Deokhyo Choi, University of Sheffield – Grant Report

Posted by: Hannah Giles  |  Posted on: September 22nd, 2022

My project aims to illuminate the story of Korean internment in Soviet labour camps after the end of World War II.

During the war, over 200,000 Korean youth were conscripted into or forced to “volunteer” for the Japanese military, and some 150,000 were also employed by the Japanese military as kunsok (gunzoku, civilian employees). Among these Korean military personnel and civilian employees, 15,000 enlisted in the Japanese Kwantung Army stationed in Manchuria. At the end of the war, the Kwantung Army was disarmed by Soviet troops, and some 3,000 Koreans were captured as prisoners of war and sent to Soviet labour camps in the Siberia region together with Japanese POWs. In late 1948, the Soviet authorities released some 2,300 Korean POWs to North Korea. Among these, some 500 crossed the 38th parallel and returned to their homes in South Korea. This episode, called the “Siberian internment,” was not widely known in South Korea until the early 1990s, when the former POWs began to speak publicly about their experiences of internment by the Soviet Union. In 2004, the South Korean Truth and Reconciliation Commission (TRC) launched an official investigation into the history of the Korean “Siberian internment” and conducted oral history interviews with twelve survivors. By drawing on the TRC’s oral history collection and my own archival research in South Korea, my project explores the history of the Korean “Siberian internment” and its legacies in South Korea.


During my archival research in South Korea, which was supported by the BKS grant, I researched the collections of oral history interviews conducted by the TRC and collected historical materials on the Siberian internment. At the National Assembly Library in Seoul, I researched various Korean newspapers published between 1945 and 1949 and found numerous news articles on Korean survivors from the Siberian internment. I also collected secondary sources edited by the Centre for Historical Truth and Justice (민족문제연구소), titled “시베리아 억류자 귀환 60주년 기념 자료집.” In order to examine how the South Korean government responded to the return of Korean POWs from Siberian camps through North Korea in 1949, I researched the government internal documents (국무회의록 / Assembly Records of the National Affairs) held at the National Archives of Korea. By drawing on my archival research, I drafted a conference paper titled “수차례의 월경(越境)과 식민주의・냉전의 폭력―제2차 세계대전 후 ‘시베리아’에 억류된 어느 조선인의 체험을 통하여” and presented my work at an international conference held by the Institute for Humanities at Pusan University on January 27.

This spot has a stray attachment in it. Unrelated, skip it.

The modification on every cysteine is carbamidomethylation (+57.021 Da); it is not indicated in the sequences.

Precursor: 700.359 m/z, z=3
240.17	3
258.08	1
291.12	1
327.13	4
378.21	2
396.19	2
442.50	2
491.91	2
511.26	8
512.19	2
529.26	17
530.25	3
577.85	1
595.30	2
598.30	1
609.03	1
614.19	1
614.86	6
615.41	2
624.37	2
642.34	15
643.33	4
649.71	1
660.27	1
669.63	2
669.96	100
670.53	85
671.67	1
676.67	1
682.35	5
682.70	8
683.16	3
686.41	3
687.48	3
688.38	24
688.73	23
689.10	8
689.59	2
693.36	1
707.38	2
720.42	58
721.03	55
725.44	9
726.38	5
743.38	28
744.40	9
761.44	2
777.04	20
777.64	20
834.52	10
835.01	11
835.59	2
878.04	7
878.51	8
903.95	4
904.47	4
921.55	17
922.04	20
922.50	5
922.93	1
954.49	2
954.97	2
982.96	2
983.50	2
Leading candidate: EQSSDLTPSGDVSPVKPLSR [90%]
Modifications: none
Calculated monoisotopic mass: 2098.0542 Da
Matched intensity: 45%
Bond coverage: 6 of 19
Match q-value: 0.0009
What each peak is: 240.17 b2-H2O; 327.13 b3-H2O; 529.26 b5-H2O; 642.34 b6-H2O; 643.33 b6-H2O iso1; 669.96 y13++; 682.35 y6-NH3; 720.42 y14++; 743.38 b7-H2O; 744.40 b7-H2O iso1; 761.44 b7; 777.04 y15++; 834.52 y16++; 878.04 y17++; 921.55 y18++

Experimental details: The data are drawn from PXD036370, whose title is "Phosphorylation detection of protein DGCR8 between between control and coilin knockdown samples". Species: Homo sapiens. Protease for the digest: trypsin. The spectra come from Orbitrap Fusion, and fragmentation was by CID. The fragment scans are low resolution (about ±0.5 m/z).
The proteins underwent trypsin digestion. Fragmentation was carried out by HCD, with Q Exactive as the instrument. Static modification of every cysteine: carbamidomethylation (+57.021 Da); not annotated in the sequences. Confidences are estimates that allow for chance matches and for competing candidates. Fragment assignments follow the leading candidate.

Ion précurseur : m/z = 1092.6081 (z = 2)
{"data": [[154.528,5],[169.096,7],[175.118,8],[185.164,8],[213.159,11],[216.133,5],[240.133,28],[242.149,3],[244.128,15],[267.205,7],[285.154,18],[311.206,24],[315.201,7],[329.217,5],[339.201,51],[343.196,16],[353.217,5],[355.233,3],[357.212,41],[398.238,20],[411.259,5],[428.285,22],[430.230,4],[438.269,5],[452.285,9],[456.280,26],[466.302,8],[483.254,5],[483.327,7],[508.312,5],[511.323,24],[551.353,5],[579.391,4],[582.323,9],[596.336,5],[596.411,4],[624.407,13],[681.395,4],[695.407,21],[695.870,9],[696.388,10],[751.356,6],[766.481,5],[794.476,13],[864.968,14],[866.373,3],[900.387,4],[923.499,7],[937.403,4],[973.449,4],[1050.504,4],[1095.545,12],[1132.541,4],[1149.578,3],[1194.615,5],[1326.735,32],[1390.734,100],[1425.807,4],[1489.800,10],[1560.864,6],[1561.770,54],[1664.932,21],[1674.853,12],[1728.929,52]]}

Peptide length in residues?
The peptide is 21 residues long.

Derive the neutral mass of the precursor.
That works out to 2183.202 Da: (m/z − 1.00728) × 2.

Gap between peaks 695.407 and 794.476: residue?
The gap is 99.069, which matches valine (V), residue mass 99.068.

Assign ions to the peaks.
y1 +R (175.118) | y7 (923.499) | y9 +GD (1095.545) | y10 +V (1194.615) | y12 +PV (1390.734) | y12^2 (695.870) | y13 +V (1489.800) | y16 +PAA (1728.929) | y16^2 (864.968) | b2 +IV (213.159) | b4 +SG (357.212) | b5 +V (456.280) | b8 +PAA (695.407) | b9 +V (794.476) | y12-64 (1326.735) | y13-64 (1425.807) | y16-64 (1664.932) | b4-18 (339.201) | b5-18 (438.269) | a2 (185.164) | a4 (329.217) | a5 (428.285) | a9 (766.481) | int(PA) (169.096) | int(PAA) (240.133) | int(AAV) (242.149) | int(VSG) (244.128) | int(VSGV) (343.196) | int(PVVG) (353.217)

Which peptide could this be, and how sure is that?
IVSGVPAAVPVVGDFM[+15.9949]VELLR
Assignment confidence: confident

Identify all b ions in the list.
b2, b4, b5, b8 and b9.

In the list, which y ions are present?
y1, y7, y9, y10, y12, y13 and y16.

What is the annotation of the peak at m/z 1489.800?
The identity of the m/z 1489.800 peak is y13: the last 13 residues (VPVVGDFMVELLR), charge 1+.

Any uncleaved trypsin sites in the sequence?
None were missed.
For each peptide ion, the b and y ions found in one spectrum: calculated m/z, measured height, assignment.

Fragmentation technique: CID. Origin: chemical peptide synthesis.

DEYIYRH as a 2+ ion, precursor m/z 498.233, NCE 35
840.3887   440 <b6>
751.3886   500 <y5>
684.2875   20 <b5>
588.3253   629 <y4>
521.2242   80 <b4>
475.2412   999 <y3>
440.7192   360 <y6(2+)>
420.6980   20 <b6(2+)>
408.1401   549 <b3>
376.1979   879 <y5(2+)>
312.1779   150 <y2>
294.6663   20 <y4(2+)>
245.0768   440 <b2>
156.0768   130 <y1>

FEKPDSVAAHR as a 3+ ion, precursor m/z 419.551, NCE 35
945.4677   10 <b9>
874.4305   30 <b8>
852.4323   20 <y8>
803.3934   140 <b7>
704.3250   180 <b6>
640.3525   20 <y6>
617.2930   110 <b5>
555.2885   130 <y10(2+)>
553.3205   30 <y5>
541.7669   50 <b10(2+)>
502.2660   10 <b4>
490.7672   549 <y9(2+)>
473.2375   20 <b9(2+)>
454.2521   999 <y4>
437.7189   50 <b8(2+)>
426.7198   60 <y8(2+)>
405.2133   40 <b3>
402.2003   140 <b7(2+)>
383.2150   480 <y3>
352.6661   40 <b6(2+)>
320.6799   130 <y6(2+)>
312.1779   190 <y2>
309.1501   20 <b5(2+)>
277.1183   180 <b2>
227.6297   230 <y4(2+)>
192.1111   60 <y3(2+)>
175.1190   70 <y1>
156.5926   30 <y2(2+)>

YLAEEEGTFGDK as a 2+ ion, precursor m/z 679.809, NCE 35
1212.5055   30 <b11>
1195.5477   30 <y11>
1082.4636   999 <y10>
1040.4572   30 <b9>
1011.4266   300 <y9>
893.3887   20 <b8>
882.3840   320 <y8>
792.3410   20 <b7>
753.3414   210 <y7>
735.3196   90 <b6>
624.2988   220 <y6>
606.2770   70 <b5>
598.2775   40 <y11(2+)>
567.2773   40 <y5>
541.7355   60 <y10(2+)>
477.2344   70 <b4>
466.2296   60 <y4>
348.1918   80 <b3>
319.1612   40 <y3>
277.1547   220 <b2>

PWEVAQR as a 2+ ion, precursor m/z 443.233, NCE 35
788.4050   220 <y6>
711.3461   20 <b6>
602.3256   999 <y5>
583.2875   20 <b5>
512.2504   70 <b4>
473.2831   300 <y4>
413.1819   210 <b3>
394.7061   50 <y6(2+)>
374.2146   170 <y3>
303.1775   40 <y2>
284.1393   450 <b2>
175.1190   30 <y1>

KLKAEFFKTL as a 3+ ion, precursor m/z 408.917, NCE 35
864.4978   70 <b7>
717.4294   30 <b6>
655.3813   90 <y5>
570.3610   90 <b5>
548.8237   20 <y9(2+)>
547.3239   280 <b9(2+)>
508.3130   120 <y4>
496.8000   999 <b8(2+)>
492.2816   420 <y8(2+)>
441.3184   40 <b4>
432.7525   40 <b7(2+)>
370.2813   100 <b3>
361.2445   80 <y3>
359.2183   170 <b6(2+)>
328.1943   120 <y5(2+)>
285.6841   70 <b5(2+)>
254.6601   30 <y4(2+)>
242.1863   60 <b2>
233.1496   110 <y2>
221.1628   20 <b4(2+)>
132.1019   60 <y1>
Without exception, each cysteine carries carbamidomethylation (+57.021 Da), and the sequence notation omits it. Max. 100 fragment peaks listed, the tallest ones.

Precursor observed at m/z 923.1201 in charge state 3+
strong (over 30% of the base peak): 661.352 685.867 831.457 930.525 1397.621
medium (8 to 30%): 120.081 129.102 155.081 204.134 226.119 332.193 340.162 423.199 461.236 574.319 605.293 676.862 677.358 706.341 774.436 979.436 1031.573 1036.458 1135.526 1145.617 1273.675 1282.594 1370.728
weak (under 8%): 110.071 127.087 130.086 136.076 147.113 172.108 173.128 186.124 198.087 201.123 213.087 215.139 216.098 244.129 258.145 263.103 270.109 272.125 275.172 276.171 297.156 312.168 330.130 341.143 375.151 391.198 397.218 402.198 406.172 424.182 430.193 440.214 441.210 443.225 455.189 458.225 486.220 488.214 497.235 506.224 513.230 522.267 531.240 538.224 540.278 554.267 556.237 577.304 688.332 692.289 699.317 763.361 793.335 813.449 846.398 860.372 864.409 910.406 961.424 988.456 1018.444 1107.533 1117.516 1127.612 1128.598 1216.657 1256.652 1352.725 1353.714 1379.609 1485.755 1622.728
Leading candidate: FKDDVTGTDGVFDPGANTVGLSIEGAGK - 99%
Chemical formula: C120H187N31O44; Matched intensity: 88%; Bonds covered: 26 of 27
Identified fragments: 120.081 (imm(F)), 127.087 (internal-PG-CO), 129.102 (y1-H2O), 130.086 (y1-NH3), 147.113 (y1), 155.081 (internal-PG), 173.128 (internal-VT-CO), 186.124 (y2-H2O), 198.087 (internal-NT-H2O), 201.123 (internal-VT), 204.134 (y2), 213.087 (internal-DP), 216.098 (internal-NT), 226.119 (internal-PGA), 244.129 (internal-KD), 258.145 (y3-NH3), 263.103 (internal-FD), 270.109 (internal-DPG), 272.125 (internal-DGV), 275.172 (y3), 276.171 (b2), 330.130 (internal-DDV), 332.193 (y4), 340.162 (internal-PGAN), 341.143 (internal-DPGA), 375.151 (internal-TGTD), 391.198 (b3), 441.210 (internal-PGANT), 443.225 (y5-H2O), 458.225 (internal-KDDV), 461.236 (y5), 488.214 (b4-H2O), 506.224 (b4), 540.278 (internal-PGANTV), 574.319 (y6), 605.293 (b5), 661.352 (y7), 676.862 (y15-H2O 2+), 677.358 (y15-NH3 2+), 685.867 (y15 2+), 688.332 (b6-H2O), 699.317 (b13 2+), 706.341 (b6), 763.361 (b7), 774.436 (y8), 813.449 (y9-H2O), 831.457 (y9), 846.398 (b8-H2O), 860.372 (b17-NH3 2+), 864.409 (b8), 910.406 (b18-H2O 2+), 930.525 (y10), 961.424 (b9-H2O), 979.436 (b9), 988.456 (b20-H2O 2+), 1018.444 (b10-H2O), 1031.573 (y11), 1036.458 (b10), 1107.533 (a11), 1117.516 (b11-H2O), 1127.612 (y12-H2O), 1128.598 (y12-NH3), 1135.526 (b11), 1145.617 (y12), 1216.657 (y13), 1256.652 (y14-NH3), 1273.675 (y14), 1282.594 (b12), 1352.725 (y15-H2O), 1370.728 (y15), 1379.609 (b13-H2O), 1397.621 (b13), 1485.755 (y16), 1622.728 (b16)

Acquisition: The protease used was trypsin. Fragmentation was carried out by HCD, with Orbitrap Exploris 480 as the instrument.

During my archival research in South Korea, I was able to obtain important primary and secondary sources for my project. In particular, Korean news articles and the collection of oral history interviews are crucial to my research on the history of the Korean “Siberian internment” and its historical memories and legacies in South Korea. These sources allow me to analyse the key questions regarding the previously underexamined history, such as the questions of how Korean POWs were treated by the Soviet authorities, what their life in Siberian internment camps was like, how they crossed the 38th parallel after their release to North Korea in late 1948, and how they were treated by the South Korean authorities after their return to South Korea in 1949. Currently, I am analysing Korean news articles that reported the border crossing of those survivors into South Korea and their internment in a “refugee camp” in Incheon after being captured as possible “spies” sent by the North Korean government. My analysis of the news reports illuminates how the tragedies of both Japanese colonialism and the Cold War converged in the fate of the survivors from the Siberian internment.


During my stay in South Korea, I drafted a conference paper by drawing on the new materials I obtained. I also presented the paper at an international conference held by the Institute for Humanities at Pusan University. I am currently planning to develop the conference paper into an article manuscript for submission to the Journal of Asian Studies or Critical Asian Studies.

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